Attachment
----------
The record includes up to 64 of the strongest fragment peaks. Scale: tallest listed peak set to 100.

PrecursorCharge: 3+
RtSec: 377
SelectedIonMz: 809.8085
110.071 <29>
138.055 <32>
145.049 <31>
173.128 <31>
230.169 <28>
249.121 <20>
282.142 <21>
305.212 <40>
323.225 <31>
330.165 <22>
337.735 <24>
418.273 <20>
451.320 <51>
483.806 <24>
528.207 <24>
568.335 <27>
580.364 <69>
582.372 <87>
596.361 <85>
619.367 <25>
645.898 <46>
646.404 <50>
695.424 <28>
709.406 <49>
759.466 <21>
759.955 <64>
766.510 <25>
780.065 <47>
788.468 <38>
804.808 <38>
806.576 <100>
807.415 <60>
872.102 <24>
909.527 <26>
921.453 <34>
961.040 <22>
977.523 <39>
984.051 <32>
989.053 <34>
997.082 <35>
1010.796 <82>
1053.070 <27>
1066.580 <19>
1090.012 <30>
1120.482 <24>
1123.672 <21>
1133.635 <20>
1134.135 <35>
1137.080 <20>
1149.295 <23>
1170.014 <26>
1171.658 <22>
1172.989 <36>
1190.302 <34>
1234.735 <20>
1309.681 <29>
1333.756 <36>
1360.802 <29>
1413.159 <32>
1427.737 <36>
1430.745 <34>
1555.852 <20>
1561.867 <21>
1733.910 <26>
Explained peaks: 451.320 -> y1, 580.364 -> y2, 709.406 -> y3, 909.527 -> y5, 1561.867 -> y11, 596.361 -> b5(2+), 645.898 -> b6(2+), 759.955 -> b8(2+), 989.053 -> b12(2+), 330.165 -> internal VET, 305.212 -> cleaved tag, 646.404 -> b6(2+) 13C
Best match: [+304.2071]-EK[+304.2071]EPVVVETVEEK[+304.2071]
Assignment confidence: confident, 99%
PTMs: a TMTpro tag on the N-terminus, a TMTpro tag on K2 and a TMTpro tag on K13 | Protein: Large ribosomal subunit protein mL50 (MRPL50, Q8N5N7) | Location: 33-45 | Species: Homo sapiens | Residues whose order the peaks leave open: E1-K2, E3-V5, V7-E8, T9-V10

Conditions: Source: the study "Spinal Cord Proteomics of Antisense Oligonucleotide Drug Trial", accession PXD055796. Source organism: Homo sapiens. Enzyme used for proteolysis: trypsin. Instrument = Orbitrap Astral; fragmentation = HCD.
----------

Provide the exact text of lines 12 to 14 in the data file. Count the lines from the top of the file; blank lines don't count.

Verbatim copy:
305.212 <40>
323.225 <31>
330.165 <22>